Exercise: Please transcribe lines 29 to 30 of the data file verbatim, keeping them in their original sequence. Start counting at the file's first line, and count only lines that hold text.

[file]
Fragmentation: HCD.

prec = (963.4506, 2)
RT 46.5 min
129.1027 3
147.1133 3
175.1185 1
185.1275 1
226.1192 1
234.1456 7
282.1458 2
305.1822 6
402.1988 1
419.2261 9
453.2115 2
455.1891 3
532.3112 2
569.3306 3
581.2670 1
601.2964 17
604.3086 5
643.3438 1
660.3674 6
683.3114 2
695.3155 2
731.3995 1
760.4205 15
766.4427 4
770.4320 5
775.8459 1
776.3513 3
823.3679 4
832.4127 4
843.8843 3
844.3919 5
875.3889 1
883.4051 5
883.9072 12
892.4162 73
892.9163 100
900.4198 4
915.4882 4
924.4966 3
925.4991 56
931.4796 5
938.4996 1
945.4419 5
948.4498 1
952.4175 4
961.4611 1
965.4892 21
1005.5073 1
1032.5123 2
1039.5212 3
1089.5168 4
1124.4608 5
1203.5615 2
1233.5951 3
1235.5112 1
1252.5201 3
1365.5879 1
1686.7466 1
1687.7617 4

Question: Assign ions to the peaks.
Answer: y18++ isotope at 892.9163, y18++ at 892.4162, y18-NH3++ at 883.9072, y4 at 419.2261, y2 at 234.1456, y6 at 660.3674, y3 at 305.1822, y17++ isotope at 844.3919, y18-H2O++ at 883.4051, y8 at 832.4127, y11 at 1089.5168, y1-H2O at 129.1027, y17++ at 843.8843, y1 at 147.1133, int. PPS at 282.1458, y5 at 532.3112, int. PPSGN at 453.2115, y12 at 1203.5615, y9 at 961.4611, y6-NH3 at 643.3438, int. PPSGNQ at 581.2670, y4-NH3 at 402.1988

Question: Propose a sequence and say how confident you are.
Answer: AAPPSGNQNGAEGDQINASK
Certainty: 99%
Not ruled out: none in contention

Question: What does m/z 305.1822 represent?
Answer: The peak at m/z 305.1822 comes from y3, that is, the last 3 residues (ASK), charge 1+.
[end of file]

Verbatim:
775.8459 1
776.3513 3